Kampung Teras is a small, marginalized community of 112 people approximately 15 minutes’ drive from Slim River town in Perak. The village has no access to electricity and clean drinking water has been living in such only depending on diesel generators and solar-powered lights built by Incitement, a grass-root social movement on a mission to spark real positive impact in the world that Taylor’s Community under Group CSR is partnering with.
As for running water, the village has a solar water pump (which didn’t work at the time of the visit) that treats water that implies they are not connected to the water lines as well. Which brings us to a disturbing question: Why is this village, so close to the main road, and not at all isolated, have neither electricity nor running water? It’s not even the end of the road, too, for if you continue down the main road you’ll eventually reach the Gunung Besout FELDA settlements, which had these utilities.
With no clean and properly treated drinking water, it is no doubt that the health status of the villagers is poor, and some even alarming. Last Saturday, while most Malaysians were enjoying their long break, 33 students of Taylor’s University Faculty of Health & Medical Sciences (FHMS) under the School of Medicine (SOM), School of Biosciences (SBS) and School of Pharmacy (SOP) set out on an outreach project to Kampung Teras at daybreak.
Medical facilities are beyond convenient reach for the villagers there. Stacking on top of the inconvenience is their average household income, where their earnings are only sufficient for their daily survival. The issues were brought into the attention of lecturers Ms Peggy Hoo and Ms Chew Lye Yee from SOP and SBS respectively, during their site visit to the community somewhere in May 2017, to leap into action by devising various medical health interventions to address their dire need. Villagers consisting of children, adults and senior citizens were screened and medication was prescribed.
“This is an opportunity for students to identify the needs of people who are disadvantaged. As healthcare professionals, we commonly only think of our benefit and people of our group of income. We hoped that through this, we can make a difference in the healthcare for this community. We don’t want to just ‘hit & run’, we hoped that this can be something continuous and sustainable.” ~Executive Dean of FHMS, Emeritus Professor Dr. P.T. Thomas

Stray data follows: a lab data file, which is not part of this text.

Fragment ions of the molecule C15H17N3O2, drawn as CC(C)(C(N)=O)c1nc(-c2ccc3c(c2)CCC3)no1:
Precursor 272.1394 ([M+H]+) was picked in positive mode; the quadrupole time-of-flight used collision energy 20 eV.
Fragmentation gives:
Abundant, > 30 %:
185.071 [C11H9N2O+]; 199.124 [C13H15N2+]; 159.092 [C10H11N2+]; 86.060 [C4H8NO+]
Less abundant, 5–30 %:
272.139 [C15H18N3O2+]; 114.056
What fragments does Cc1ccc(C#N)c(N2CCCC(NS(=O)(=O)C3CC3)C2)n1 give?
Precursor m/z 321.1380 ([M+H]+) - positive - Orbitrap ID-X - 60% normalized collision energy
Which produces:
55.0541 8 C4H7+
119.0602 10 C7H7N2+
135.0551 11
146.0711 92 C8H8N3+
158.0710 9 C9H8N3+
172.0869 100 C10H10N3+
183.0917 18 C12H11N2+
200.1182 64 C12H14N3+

Student volunteer, Tan Li Ying, Year 3 student of SOP noted, “it was indeed an eye-opening and fruitful experience throughout my degree course. Helping the children and having fun with them enlightens me and I will definitely join such volunteering programme again.” Another volunteer, a Year 4 student of SOM, Chong Min San also shared “it was my first personal encounter with the Orang Asli community. I learned a great deal from this experience and hope that SOM will incorporate more sessions like this for exposure for the students.”
The outreach programme accompanied by Professor Thomas, Professor Lai Nai Ming, Dr. John Tiong, Dr. Serene Abbas, Dr. Yan See Wan, Ms Peggy Hoo and Ms Chew Lye Yee ended successfully with 81 of villagers went through the health screening.
The minority communities in the country that is often forgotten, could really need help in any form from privileged people like you and I. Therefore we in Taylor’s, should not be blind sighted. Make it meaningful, make a difference, and make it matter.